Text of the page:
Around the Diaspora in Three Hours: Jews in India

Graphic courtesy of Wikipedia

Graphic courtesy of Wikipedia

…okay, so a barely clever word steal from Jules Verne. 😛 I have my fun where I can.

I’ve been waiting a long time for this Jewish Study Center class on Jews in India, I have. Back in March, my check was refunded when the class was unexpectedly cancelled. So a little scheduling mishap on Wednesday night didn’t deter me. Oh well, we started at 8 rather than 7 (followed, for me, by a long Metro ride out of the city from Adas Israel.) It was still highly informative!

The discussion was led by Nissim Reuben, a Bene Israel who worked for the American Jewish Committee on Indian-Jewish-U.S. relations. As a jumping point, we watched the 40-minute documentary Salaam, Shalom: The Jews of India.

As we flitted back and forth between Jewish communities in southeast Asia, we learned of the Bene Israel, the Cochin Jews, the Baghdadi Jews, and the (unmentioned on the map) Bene Menashe. Most of these groups had long-seated history in India, and interviewees spoke of being at ease with their Hindu and Muslim neighbors. But when the State of Israel was declared in 1948, most of them followed their religious convictions to make aliyah. There are now only 5,000 Jews left in India, with 80,000 of Indian descent in Israel, according to Reuben.

After the film ended, our small but dedicated class asked questions along the lines of the difficulties of immigrating, and Reuben talked at length about the diversity in Israeli Jewish life and how Indian Jews are trying to find that line between keeping their traditions and assimilating to the larger culture. He said that Indian Jews often look to American Jews as a paradigm of how to be successful in a different culture, and he also talked about the importance of keeping a Jewish community alive in Diaspora.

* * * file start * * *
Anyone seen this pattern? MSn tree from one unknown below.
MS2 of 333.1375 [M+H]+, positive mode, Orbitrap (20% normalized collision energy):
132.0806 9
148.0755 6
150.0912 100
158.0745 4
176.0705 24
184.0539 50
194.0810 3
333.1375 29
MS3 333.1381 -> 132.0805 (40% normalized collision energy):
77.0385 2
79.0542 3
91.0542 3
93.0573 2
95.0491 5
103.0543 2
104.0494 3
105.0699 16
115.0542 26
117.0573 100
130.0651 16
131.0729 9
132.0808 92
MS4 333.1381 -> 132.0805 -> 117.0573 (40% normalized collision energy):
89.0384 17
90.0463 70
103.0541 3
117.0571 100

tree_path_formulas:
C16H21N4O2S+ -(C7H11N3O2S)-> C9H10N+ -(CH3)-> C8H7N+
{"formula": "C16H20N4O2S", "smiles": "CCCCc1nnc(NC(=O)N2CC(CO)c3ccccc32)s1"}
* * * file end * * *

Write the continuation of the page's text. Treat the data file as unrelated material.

The terrorist attack against a Chabad Center in Mumbai last year, which was carried out by Pakistani nationals, did not factor as much into our conversation as the strong relationship between India and Israel. Basically, it was a nice, relaxing evening in which to feel connected to fellow democracies and fellow Jews. And I definitely recommend the documentary to anyone who can get their hands on it!

For more information on Jewish communities in unlikely places, check out Scattered Among the Nations featuring info on Jews who live outside of Israel, western Europe and the U.S.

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